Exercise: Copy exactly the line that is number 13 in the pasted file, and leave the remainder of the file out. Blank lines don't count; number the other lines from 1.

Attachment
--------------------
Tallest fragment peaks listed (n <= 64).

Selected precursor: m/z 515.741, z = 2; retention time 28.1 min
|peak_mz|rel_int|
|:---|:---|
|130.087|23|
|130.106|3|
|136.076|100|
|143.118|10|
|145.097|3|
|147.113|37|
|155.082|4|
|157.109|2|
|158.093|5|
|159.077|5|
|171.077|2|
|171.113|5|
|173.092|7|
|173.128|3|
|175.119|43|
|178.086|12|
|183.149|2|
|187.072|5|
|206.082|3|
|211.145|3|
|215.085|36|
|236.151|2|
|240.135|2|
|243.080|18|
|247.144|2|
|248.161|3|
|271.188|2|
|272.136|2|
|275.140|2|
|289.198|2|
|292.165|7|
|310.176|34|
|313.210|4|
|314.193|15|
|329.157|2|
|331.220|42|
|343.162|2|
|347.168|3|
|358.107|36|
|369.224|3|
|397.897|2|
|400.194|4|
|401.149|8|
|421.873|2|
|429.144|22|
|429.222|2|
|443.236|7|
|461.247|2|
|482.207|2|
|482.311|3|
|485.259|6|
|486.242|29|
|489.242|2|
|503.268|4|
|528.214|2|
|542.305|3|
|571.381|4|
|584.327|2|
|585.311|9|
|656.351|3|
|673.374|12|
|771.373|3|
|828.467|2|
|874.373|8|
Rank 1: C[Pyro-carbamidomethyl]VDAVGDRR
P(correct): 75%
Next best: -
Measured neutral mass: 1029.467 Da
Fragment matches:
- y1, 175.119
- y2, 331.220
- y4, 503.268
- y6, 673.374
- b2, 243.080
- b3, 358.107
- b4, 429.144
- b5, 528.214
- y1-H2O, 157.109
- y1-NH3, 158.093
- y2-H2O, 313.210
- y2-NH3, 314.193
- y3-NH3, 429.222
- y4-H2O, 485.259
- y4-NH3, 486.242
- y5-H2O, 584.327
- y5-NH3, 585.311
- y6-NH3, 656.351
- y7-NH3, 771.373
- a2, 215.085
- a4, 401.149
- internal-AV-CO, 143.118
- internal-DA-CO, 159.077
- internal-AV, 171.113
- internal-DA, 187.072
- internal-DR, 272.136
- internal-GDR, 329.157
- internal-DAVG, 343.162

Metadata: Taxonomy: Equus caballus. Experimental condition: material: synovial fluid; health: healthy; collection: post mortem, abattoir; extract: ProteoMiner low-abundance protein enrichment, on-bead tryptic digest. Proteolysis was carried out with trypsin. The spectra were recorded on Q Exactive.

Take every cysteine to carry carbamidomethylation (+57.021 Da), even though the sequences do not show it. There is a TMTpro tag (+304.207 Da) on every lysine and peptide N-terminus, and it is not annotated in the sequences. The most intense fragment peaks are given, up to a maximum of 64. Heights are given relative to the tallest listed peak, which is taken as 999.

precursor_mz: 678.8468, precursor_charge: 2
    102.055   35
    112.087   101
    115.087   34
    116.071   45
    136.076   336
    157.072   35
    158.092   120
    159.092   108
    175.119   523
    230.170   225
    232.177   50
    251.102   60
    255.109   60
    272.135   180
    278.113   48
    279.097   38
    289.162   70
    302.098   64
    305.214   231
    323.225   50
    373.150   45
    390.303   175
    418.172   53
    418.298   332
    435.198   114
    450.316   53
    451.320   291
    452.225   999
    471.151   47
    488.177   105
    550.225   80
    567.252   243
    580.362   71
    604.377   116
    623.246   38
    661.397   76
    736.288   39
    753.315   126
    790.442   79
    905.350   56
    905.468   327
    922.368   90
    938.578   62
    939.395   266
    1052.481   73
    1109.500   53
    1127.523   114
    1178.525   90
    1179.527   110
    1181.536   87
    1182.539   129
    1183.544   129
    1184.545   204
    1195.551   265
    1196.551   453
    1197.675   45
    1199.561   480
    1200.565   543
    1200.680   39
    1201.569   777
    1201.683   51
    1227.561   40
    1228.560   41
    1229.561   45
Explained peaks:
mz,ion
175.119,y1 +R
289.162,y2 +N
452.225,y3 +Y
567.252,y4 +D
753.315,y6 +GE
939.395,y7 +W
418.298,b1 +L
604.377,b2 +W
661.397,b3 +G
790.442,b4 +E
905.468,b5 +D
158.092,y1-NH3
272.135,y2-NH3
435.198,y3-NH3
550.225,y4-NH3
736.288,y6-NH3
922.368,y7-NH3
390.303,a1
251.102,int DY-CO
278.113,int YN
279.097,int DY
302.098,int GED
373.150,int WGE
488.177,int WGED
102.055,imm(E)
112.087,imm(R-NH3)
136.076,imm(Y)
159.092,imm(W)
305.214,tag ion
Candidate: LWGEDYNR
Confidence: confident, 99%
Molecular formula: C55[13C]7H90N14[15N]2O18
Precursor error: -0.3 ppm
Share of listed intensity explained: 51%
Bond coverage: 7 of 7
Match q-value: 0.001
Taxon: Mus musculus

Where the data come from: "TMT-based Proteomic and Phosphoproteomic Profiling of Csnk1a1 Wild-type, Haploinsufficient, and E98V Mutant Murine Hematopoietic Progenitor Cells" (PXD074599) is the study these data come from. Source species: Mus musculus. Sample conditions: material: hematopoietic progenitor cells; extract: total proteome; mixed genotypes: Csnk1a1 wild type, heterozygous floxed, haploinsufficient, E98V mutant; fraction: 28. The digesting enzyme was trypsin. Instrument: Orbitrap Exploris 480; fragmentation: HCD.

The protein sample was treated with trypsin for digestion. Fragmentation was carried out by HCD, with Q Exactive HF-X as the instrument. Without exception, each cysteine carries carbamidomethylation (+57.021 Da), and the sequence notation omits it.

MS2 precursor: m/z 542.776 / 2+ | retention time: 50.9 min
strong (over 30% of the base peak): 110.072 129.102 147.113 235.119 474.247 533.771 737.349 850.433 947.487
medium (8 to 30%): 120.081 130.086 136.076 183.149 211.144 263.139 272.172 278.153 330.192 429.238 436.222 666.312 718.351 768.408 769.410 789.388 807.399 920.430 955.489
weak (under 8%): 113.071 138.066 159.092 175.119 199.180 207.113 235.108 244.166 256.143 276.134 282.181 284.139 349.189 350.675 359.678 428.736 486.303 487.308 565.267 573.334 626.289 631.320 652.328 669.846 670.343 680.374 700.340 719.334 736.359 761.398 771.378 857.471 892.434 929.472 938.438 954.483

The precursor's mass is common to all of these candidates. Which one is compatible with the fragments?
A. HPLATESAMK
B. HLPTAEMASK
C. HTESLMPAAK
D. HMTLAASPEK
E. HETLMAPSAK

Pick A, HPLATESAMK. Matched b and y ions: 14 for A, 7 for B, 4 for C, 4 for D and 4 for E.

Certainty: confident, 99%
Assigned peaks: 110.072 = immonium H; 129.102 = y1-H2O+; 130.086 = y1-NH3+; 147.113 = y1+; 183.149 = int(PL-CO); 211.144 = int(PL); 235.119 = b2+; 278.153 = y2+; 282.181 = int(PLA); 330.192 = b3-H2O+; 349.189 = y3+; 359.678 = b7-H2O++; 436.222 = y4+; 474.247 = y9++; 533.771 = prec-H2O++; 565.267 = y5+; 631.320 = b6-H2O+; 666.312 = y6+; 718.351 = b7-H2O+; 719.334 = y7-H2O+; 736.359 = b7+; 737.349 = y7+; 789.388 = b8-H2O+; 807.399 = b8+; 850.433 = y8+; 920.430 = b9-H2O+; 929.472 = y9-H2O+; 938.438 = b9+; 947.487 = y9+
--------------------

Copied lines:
|158.093|5|